The masterplan for Manchester’s Airport City is having to be rethought due to greater than expected demand for hotel space, a Built Environment Networking conference has heard.

Lynda Shillaw, chief executive of property at Manchester Airport Group (MAG), told the North West Development and Regeneration Plans conference that two hotel deals had already been executed for the £800m development.

She said the board was due to approve a further two hotels, which would increase the total number of beds to 1600 at Airport City, which is located in Manchester’s enterprise zone. Shillaw said: “We have to rethink the CBD (central business district) with the amount of hotel space coming forward and the amount we will need. The masterplan will change as we respond to the market.”

She also said that the airport was in discussions with the prospective occupier of Airport City’s 600,000 sq ft campus building, which she said should would ‘blow your mind’ when it was announced in the new year.

The same conference heard that plans are being drawn up for the redevelopment of the land around Preston railway station as it gears up for the arrival of HS2. The city council’s chief executive Lorraine Norris revealed that the local authority is working on a masterplan for the station’s hinterland, around a quarter of which is under the control of Lancashire County Council. She said: “There is potential to have a game changing development in Preston around the arrival of high speed rail.”

Norris also said Preston is working with working with property agents Cushman Wakefield on developing a city centre residential strategy. She acknowledged that the city’s legacy of terraced housing had depressed property prices, while it lacked a city centre living profile among developers or prospective occupiers. However Norris said the city centre could be a residential development hotspot, with 30,000 students attending the city’s higher education institutions and a ‘growing range of leisure opportunities’.

In addition, as Housing Zone Preston has received access to Homes and Communities Agency funding, she said: “It’s Preston’s time to get into city centre residential development.”

Norris also told the event that the city council’s former headquarters at 74 Guildhall was being refurbished as a leisure complex, boasting a new bowling hall and Lazerquest. The building was transferred to the private sector because the local authority could not afford the building’s upkeep.

Elsewhere in Preston, she said the University of Central Lancashire was opening a new engineering and innovation centre next year as part of a £200m investment in its campus.

Tom Gilman, northern managing director of Kier Property, told the event that his company was aiming to go on site during the third quarter of next year with its scheme at Pall Mall in Liverpool city centre. The scheme for 400,000 sq ft of offices and a 200 bed hotel was a ‘really exciting opportunity’, he said: “Liverpool is desperate for grade A offices.”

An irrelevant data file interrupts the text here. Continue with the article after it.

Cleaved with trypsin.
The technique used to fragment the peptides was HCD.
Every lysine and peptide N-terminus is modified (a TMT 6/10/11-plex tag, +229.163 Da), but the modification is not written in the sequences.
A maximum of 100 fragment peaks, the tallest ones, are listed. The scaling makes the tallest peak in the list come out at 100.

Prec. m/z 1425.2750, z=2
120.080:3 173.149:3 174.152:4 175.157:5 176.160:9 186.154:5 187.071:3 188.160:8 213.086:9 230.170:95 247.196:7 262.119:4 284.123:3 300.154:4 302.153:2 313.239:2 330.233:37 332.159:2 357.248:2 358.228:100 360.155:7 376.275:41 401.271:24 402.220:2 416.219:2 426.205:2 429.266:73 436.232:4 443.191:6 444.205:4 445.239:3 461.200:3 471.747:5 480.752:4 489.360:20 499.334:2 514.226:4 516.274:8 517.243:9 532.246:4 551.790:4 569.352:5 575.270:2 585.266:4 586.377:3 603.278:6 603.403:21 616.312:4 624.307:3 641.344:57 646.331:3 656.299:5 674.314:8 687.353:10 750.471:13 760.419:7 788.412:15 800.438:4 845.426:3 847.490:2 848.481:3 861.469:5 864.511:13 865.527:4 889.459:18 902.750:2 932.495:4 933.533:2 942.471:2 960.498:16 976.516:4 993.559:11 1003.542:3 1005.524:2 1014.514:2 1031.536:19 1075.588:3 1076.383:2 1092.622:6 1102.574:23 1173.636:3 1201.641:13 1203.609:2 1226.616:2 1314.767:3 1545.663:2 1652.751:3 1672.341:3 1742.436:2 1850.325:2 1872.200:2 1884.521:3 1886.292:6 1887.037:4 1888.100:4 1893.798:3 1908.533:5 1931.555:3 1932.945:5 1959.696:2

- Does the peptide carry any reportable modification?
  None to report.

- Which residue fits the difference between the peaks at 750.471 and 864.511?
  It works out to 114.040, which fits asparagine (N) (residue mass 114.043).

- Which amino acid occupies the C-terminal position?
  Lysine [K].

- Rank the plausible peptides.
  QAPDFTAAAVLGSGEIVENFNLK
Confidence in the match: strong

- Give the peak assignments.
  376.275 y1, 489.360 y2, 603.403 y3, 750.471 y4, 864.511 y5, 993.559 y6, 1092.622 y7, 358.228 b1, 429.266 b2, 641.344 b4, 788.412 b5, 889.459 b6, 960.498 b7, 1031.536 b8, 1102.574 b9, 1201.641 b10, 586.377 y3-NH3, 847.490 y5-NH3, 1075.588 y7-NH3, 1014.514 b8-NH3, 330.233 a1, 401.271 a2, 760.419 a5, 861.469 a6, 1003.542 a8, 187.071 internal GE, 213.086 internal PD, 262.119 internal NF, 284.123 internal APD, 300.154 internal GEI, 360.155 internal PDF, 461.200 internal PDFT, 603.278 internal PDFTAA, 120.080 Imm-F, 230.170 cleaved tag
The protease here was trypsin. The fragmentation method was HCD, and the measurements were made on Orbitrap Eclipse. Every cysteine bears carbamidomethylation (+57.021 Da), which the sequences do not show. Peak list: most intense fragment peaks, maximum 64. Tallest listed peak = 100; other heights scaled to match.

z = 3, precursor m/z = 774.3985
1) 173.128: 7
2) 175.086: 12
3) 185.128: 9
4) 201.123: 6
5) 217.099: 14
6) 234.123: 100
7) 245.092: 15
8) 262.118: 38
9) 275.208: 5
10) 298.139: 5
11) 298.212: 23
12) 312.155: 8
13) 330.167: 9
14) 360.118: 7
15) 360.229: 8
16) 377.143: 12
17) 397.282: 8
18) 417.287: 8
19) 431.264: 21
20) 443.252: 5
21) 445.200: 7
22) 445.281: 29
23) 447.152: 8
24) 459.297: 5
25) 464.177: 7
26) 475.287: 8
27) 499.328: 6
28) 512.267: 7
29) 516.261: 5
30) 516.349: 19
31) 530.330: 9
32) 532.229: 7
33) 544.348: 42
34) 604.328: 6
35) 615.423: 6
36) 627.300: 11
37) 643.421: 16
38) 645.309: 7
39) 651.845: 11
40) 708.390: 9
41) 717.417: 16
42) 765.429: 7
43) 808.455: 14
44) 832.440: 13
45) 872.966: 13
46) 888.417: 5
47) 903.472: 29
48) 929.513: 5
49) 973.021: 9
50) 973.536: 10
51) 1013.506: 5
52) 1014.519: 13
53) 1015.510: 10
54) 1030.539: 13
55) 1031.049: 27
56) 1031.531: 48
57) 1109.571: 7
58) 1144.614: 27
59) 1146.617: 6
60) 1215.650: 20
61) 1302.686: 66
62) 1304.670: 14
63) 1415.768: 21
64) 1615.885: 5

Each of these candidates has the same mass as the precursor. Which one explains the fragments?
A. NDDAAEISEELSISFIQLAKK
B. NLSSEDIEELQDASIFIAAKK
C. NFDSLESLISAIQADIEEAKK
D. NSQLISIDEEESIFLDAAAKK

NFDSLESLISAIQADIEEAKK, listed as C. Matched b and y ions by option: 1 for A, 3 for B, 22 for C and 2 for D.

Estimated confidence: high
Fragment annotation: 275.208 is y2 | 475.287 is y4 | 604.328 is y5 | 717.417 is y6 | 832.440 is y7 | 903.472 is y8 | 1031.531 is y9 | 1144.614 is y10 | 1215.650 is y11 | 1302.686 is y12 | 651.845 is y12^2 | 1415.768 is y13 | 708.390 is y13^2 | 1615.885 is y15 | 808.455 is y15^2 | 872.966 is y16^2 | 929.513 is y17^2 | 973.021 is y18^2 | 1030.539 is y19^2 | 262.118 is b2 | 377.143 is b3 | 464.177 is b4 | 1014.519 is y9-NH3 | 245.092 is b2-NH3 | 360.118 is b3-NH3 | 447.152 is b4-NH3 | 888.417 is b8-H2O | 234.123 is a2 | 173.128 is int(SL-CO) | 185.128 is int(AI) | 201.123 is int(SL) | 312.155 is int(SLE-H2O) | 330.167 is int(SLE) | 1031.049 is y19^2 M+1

In Manchester city centre, he said that the company’s scheme at 11 York Street for 80,000 sq ft of offices with retail on the ground floor was due to complete in 2019. Gilman said the existing building on the site, which Kier bought just after the Brexit referendum, had been demolished and the pre-commencement conditions had been discharged.

Stephen Walker, deputy head of asset management at Aberdeen Standard Investments, said he was upbeat about Manchester’s commercial property prospects. “The real estate story in Manchester is hugely compelling: the structural changes in terms of infrastructure, public transport and growing technological scene all makes it a very attractive place for investment.”

He said Aberdeen Standard Investments’ latest project in Manchester is Sunlight House, a 14 storey building which had been the first skyscraper to be developed in the north west when it was built in the 1920s. The real estate investor planned to ‘defurbish’ the building by stripping back the specification in a bid to attract technology occupiers, Walker said: “Anything you can do to differentiate is worthwhile.”

John Arden, director of homes at The New Charter Group, said that the Tameside-based housing association has recently completed its first outright sale project at King Edwards Court in Hyde. All 12 apartments had been sold off as planned. Arden also highlighted New Charter’s scheme at Summers Quay in Stalybridge, a 67-flat scheme which is designed to remedy the under-provision of such accommodation in the Greater Manchester town centre.